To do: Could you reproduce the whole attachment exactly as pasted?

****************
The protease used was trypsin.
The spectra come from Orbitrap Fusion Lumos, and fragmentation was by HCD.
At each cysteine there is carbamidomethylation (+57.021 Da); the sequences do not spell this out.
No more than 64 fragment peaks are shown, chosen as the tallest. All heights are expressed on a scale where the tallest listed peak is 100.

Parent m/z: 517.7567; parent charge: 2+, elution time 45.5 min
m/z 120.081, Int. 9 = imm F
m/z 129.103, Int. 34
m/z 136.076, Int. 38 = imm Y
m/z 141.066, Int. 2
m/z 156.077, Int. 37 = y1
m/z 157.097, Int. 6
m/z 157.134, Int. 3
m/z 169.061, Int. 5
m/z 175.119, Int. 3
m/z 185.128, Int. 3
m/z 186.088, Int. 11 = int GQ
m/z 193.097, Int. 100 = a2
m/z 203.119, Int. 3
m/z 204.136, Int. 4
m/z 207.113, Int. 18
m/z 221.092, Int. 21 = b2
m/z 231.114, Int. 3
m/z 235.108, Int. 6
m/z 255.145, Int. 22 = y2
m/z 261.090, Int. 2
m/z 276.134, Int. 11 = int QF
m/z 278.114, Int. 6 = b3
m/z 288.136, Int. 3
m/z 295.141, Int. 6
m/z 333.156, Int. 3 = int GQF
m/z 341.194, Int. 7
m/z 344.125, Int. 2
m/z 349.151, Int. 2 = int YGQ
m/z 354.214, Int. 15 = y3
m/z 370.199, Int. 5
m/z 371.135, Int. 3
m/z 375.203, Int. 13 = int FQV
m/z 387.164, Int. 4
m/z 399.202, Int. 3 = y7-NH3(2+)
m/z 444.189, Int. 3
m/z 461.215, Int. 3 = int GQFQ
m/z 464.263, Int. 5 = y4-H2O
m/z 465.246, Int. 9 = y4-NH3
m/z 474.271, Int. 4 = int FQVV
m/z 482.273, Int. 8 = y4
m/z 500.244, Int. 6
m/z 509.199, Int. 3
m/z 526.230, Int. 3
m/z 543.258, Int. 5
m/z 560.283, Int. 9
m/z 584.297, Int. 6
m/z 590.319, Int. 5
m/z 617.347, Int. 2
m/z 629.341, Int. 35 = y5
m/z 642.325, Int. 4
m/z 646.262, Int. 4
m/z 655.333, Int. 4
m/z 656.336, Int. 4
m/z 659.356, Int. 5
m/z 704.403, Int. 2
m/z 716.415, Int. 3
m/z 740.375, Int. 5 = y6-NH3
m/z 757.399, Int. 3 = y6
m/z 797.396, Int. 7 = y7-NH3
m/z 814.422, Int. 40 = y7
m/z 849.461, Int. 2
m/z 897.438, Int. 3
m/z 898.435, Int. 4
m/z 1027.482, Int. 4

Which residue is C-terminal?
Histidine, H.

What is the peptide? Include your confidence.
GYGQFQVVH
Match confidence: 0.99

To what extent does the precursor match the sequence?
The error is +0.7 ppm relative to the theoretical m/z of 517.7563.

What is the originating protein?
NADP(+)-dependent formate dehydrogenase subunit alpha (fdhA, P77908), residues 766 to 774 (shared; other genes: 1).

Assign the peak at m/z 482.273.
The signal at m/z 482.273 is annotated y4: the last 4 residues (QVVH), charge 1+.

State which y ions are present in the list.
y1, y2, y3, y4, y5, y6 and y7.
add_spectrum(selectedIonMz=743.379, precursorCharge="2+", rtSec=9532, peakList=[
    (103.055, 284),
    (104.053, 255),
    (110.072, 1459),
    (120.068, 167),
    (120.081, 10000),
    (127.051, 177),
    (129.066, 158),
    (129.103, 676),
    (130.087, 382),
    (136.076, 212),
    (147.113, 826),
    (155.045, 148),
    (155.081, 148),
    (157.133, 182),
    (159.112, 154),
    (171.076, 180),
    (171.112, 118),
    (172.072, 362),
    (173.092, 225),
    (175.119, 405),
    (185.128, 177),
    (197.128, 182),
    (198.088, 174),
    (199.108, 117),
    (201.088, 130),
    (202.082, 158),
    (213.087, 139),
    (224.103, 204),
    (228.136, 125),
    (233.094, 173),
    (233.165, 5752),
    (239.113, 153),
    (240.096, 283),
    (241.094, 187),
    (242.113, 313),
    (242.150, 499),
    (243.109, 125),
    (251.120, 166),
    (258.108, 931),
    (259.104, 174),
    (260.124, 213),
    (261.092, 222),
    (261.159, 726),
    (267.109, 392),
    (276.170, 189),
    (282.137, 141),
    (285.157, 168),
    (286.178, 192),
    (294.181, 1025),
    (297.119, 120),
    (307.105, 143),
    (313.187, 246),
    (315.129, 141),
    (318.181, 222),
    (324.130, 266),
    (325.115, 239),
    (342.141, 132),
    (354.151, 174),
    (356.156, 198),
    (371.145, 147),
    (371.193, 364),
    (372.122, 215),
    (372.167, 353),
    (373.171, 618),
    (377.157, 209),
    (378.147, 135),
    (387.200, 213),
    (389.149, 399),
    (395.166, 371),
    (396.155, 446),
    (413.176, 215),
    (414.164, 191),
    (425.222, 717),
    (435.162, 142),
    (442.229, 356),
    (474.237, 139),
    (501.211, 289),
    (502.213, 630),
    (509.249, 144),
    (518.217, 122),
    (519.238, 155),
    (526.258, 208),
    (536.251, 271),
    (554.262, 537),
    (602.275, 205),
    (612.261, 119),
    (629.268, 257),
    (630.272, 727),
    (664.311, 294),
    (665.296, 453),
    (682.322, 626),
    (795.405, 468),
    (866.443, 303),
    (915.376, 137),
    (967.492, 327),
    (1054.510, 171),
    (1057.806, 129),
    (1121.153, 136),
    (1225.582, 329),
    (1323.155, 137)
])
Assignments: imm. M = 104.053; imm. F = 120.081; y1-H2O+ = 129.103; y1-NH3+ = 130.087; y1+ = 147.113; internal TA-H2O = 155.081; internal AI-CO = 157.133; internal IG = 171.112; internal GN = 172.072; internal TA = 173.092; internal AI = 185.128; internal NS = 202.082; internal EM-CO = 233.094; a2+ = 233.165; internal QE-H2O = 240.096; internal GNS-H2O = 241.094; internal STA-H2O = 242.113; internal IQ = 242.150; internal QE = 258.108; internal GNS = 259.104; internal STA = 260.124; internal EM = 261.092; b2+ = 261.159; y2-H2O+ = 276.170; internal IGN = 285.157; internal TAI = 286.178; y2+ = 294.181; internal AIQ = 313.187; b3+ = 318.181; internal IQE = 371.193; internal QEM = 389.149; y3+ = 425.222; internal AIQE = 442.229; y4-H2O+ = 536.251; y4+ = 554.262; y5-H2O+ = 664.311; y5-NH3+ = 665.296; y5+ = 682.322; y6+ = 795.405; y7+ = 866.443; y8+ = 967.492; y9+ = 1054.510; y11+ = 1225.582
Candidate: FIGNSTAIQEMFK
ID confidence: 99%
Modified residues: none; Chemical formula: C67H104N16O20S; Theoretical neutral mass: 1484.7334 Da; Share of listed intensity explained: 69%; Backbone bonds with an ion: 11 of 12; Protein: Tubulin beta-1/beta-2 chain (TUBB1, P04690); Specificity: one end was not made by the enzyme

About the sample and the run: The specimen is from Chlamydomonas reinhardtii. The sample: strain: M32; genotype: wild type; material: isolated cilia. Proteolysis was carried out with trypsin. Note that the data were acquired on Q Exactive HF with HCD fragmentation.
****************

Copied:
The protease used was trypsin.
The spectra come from Orbitrap Fusion Lumos, and fragmentation was by HCD.
At each cysteine there is carbamidomethylation (+57.021 Da); the sequences do not spell this out.
No more than 64 fragment peaks are shown, chosen as the tallest. All heights are expressed on a scale where the tallest listed peak is 100.

Parent m/z: 517.7567; parent charge: 2+, elution time 45.5 min
m/z 120.081, Int. 9 = imm F
m/z 129.103, Int. 34
m/z 136.076, Int. 38 = imm Y
m/z 141.066, Int. 2
m/z 156.077, Int. 37 = y1
m/z 157.097, Int. 6
m/z 157.134, Int. 3
m/z 169.061, Int. 5
m/z 175.119, Int. 3
m/z 185.128, Int. 3
m/z 186.088, Int. 11 = int GQ
m/z 193.097, Int. 100 = a2
m/z 203.119, Int. 3
m/z 204.136, Int. 4
m/z 207.113, Int. 18
m/z 221.092, Int. 21 = b2
m/z 231.114, Int. 3
m/z 235.108, Int. 6
m/z 255.145, Int. 22 = y2
m/z 261.090, Int. 2
m/z 276.134, Int. 11 = int QF
m/z 278.114, Int. 6 = b3
m/z 288.136, Int. 3
m/z 295.141, Int. 6
m/z 333.156, Int. 3 = int GQF
m/z 341.194, Int. 7
m/z 344.125, Int. 2
m/z 349.151, Int. 2 = int YGQ
m/z 354.214, Int. 15 = y3
m/z 370.199, Int. 5
m/z 371.135, Int. 3
m/z 375.203, Int. 13 = int FQV
m/z 387.164, Int. 4
m/z 399.202, Int. 3 = y7-NH3(2+)
m/z 444.189, Int. 3
m/z 461.215, Int. 3 = int GQFQ
m/z 464.263, Int. 5 = y4-H2O
m/z 465.246, Int. 9 = y4-NH3
m/z 474.271, Int. 4 = int FQVV
m/z 482.273, Int. 8 = y4
m/z 500.244, Int. 6
m/z 509.199, Int. 3
m/z 526.230, Int. 3
m/z 543.258, Int. 5
m/z 560.283, Int. 9
m/z 584.297, Int. 6
m/z 590.319, Int. 5
m/z 617.347, Int. 2
m/z 629.341, Int. 35 = y5
m/z 642.325, Int. 4
m/z 646.262, Int. 4
m/z 655.333, Int. 4
m/z 656.336, Int. 4
m/z 659.356, Int. 5
m/z 704.403, Int. 2
m/z 716.415, Int. 3
m/z 740.375, Int. 5 = y6-NH3
m/z 757.399, Int. 3 = y6
m/z 797.396, Int. 7 = y7-NH3
m/z 814.422, Int. 40 = y7
m/z 849.461, Int. 2
m/z 897.438, Int. 3
m/z 898.435, Int. 4
m/z 1027.482, Int. 4

Which residue is C-terminal?
Histidine, H.

What is the peptide? Include your confidence.
GYGQFQVVH
Match confidence: 0.99

To what extent does the precursor match the sequence?
The error is +0.7 ppm relative to the theoretical m/z of 517.7563.

What is the originating protein?
NADP(+)-dependent formate dehydrogenase subunit alpha (fdhA, P77908), residues 766 to 774 (shared; other genes: 1).

Assign the peak at m/z 482.273.
The signal at m/z 482.273 is annotated y4: the last 4 residues (QVVH), charge 1+.

State which y ions are present in the list.
y1, y2, y3, y4, y5, y6 and y7.
add_spectrum(selectedIonMz=743.379, precursorCharge="2+", rtSec=9532, peakList=[
    (103.055, 284),
    (104.053, 255),
    (110.072, 1459),
    (120.068, 167),
    (120.081, 10000),
    (127.051, 177),
    (129.066, 158),
    (129.103, 676),
    (130.087, 382),
    (136.076, 212),
    (147.113, 826),
    (155.045, 148),
    (155.081, 148),
    (157.133, 182),
    (159.112, 154),
    (171.076, 180),
    (171.112, 118),
    (172.072, 362),
    (173.092, 225),
    (175.119, 405),
    (185.128, 177),
    (197.128, 182),
    (198.088, 174),
    (199.108, 117),
    (201.088, 130),
    (202.082, 158),
    (213.087, 139),
    (224.103, 204),
    (228.136, 125),
    (233.094, 173),
    (233.165, 5752),
    (239.113, 153),
    (240.096, 283),
    (241.094, 187),
    (242.113, 313),
    (242.150, 499),
    (243.109, 125),
    (251.120, 166),
    (258.108, 931),
    (259.104, 174),
    (260.124, 213),
    (261.092, 222),
    (261.159, 726),
    (267.109, 392),
    (276.170, 189),
    (282.137, 141),
    (285.157, 168),
    (286.178, 192),
    (294.181, 1025),
    (297.119, 120),
    (307.105, 143),
    (313.187, 246),
    (315.129, 141),
    (318.181, 222),
    (324.130, 266),
    (325.115, 239),
    (342.141, 132),
    (354.151, 174),
    (356.156, 198),
    (371.145, 147),
    (371.193, 364),
    (372.122, 215),
    (372.167, 353),
    (373.171, 618),
    (377.157, 209),
    (378.147, 135),
    (387.200, 213),
    (389.149, 399),
    (395.166, 371),
    (396.155, 446),
    (413.176, 215),
    (414.164, 191),
    (425.222, 717),
    (435.162, 142),
    (442.229, 356),
    (474.237, 139),
    (501.211, 289),
    (502.213, 630),
    (509.249, 144),
    (518.217, 122),
    (519.238, 155),
    (526.258, 208),
    (536.251, 271),
    (554.262, 537),
    (602.275, 205),
    (612.261, 119),
    (629.268, 257),
    (630.272, 727),
    (664.311, 294),
    (665.296, 453),
    (682.322, 626),
    (795.405, 468),
    (866.443, 303),
    (915.376, 137),
    (967.492, 327),
    (1054.510, 171),
    (1057.806, 129),
    (1121.153, 136),
    (1225.582, 329),
    (1323.155, 137)
])
Assignments: imm. M = 104.053; imm. F = 120.081; y1-H2O+ = 129.103; y1-NH3+ = 130.087; y1+ = 147.113; internal TA-H2O = 155.081; internal AI-CO = 157.133; internal IG = 171.112; internal GN = 172.072; internal TA = 173.092; internal AI = 185.128; internal NS = 202.082; internal EM-CO = 233.094; a2+ = 233.165; internal QE-H2O = 240.096; internal GNS-H2O = 241.094; internal STA-H2O = 242.113; internal IQ = 242.150; internal QE = 258.108; internal GNS = 259.104; internal STA = 260.124; internal EM = 261.092; b2+ = 261.159; y2-H2O+ = 276.170; internal IGN = 285.157; internal TAI = 286.178; y2+ = 294.181; internal AIQ = 313.187; b3+ = 318.181; internal IQE = 371.193; internal QEM = 389.149; y3+ = 425.222; internal AIQE = 442.229; y4-H2O+ = 536.251; y4+ = 554.262; y5-H2O+ = 664.311; y5-NH3+ = 665.296; y5+ = 682.322; y6+ = 795.405; y7+ = 866.443; y8+ = 967.492; y9+ = 1054.510; y11+ = 1225.582
Candidate: FIGNSTAIQEMFK
ID confidence: 99%
Modified residues: none; Chemical formula: C67H104N16O20S; Theoretical neutral mass: 1484.7334 Da; Share of listed intensity explained: 69%; Backbone bonds with an ion: 11 of 12; Protein: Tubulin beta-1/beta-2 chain (TUBB1, P04690); Specificity: one end was not made by the enzyme

About the sample and the run: The specimen is from Chlamydomonas reinhardtii. The sample: strain: M32; genotype: wild type; material: isolated cilia. Proteolysis was carried out with trypsin. Note that the data were acquired on Q Exactive HF with HCD fragmentation.